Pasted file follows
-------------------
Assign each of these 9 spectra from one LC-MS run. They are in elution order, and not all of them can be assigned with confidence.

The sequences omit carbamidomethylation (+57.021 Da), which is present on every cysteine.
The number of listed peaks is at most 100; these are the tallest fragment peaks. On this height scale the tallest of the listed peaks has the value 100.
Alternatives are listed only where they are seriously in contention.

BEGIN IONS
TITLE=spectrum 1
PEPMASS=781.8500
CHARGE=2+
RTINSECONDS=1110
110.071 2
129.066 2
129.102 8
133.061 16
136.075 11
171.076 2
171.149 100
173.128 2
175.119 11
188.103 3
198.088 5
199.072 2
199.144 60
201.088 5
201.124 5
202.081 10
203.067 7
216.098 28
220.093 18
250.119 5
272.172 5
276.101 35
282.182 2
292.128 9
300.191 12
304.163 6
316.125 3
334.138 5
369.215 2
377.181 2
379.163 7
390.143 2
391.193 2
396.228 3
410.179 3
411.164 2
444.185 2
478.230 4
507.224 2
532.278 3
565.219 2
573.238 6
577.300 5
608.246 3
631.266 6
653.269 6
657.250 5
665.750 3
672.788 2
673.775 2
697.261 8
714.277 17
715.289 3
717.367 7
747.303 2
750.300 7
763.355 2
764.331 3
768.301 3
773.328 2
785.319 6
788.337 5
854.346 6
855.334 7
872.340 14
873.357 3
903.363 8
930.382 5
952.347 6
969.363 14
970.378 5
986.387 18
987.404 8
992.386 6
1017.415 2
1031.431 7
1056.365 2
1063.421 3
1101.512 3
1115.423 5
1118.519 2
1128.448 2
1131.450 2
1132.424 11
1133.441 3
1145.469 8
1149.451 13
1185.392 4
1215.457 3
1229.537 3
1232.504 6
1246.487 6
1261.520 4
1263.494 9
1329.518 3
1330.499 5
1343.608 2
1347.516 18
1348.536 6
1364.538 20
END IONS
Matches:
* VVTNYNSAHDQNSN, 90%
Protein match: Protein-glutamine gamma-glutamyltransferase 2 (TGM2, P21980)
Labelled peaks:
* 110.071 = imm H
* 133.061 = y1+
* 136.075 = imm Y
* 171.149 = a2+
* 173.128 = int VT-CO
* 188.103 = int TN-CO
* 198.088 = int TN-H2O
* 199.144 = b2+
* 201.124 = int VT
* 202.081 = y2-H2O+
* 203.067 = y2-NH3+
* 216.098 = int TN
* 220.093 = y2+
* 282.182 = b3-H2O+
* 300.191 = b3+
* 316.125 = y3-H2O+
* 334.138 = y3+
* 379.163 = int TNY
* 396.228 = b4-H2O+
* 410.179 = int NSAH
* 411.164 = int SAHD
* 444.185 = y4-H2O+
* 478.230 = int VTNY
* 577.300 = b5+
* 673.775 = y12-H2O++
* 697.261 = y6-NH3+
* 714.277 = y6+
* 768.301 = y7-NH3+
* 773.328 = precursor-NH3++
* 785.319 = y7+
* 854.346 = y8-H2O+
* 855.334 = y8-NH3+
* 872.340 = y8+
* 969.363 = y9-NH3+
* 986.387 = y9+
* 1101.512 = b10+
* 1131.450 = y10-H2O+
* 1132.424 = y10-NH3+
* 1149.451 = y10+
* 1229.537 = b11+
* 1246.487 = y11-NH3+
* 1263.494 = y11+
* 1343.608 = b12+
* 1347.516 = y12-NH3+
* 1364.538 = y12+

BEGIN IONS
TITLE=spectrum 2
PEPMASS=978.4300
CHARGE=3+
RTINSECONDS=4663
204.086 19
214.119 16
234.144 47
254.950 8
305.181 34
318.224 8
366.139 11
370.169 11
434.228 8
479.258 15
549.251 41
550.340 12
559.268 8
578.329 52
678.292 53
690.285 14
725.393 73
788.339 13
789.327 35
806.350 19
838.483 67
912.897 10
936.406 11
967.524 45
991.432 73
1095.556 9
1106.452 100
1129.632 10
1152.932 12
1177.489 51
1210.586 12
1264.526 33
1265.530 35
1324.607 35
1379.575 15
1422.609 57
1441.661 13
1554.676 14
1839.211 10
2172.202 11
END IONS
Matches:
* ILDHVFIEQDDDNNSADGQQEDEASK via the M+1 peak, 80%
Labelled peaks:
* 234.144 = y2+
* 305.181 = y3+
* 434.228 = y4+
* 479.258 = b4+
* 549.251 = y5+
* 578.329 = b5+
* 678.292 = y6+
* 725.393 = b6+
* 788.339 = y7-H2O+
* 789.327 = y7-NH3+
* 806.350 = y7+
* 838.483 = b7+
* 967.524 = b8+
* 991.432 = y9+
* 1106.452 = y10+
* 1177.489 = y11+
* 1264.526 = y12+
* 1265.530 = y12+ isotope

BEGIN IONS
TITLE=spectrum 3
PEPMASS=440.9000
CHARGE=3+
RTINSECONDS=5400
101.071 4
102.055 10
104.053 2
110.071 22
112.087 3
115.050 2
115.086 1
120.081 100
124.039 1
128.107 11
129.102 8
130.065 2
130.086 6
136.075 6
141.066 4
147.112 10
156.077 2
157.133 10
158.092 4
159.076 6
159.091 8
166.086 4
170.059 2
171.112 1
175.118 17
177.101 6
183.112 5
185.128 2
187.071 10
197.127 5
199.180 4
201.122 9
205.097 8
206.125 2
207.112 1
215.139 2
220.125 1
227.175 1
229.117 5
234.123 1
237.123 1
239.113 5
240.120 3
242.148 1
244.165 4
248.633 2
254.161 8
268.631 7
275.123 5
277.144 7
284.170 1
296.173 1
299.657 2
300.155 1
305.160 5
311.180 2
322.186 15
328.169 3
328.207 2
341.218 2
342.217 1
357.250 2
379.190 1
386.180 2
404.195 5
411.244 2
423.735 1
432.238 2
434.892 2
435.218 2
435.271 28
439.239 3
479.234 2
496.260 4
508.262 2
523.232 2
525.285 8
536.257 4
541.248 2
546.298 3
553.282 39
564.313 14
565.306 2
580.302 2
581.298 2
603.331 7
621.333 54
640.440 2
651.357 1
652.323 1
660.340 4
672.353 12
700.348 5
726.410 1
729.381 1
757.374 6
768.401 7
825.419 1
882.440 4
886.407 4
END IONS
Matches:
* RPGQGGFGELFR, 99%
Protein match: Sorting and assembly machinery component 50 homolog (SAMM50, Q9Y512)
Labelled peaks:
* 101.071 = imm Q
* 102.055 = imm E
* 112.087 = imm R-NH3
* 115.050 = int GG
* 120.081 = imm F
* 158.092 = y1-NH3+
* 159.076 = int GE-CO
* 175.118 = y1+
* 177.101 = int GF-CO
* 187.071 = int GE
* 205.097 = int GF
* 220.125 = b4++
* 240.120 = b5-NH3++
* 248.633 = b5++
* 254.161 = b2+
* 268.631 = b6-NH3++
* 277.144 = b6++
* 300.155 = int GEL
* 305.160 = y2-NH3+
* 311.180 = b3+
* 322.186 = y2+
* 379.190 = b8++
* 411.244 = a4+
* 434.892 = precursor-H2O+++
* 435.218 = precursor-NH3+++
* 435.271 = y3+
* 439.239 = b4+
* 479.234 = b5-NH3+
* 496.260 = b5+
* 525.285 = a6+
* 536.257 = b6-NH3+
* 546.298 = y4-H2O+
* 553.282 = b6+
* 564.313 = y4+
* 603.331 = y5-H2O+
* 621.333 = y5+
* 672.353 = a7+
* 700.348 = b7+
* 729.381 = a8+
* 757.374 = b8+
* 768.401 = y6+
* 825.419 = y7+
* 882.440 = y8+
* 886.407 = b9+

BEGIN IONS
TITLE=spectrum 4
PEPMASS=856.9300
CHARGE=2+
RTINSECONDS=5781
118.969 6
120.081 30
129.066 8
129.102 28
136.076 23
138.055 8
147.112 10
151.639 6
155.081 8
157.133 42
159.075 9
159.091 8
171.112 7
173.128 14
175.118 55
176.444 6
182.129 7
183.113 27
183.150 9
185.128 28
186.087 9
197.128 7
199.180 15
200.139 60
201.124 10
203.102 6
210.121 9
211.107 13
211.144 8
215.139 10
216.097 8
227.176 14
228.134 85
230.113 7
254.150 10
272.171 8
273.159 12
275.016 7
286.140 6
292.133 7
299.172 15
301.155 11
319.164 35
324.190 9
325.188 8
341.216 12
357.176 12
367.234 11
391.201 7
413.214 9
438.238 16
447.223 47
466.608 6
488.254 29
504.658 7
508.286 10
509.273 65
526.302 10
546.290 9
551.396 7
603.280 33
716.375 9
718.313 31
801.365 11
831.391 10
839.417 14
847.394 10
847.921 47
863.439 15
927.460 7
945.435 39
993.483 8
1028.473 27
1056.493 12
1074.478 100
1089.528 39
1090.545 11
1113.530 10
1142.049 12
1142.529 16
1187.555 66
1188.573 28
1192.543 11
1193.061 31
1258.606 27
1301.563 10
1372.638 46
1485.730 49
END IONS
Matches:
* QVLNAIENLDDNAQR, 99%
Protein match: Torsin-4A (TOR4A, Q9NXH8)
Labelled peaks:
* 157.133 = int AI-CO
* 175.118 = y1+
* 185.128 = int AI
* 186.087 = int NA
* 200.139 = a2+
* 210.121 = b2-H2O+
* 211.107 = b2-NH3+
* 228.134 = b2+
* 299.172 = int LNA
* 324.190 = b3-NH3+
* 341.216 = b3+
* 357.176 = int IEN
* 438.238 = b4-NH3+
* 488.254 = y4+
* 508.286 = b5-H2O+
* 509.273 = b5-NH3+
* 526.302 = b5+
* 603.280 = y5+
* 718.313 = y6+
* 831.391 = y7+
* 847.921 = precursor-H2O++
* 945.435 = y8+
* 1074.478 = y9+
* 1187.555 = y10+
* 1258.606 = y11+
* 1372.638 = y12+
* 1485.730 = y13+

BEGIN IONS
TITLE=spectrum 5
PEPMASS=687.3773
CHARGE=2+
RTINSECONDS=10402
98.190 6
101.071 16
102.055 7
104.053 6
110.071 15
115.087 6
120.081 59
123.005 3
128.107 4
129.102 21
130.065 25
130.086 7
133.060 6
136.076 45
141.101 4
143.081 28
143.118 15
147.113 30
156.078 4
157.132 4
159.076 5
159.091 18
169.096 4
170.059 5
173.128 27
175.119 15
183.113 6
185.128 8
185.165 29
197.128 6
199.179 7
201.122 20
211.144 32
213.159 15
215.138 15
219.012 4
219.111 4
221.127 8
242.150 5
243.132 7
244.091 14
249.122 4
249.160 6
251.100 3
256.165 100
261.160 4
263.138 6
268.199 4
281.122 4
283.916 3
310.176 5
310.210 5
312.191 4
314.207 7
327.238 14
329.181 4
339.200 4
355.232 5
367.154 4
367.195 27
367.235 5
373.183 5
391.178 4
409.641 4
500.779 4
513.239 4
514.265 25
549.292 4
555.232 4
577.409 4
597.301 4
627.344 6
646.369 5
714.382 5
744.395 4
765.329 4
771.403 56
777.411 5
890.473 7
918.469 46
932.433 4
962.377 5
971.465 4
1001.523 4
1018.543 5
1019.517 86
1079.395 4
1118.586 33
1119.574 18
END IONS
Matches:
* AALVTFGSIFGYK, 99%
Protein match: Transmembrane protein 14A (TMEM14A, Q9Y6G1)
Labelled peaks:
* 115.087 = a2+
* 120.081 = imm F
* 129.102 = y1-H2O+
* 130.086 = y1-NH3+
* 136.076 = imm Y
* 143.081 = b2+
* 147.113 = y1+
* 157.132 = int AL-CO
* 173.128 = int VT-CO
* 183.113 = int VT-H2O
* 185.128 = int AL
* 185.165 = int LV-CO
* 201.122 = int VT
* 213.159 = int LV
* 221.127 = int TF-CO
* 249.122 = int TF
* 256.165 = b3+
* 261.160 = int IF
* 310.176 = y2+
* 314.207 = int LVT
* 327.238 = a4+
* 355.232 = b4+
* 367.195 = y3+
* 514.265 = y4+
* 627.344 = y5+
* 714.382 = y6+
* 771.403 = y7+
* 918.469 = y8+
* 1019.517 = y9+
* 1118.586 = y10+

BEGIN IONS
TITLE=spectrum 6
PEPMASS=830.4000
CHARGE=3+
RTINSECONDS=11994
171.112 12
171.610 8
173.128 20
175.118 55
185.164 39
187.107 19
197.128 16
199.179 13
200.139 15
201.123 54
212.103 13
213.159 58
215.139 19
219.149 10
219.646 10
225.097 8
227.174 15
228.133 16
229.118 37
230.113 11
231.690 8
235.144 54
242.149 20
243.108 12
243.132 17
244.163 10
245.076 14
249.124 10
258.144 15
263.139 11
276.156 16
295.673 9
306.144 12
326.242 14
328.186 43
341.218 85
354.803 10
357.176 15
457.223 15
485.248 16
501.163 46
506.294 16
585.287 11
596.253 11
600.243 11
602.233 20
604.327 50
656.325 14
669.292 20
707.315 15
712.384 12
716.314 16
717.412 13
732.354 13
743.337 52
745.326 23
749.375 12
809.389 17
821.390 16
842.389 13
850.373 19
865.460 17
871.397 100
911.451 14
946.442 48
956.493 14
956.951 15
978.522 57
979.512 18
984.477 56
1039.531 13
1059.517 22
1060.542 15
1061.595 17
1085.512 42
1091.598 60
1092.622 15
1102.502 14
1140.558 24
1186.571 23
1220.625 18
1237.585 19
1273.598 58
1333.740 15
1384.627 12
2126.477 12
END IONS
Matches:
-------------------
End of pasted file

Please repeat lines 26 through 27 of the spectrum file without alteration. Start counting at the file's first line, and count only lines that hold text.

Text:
203.067 7
216.098 28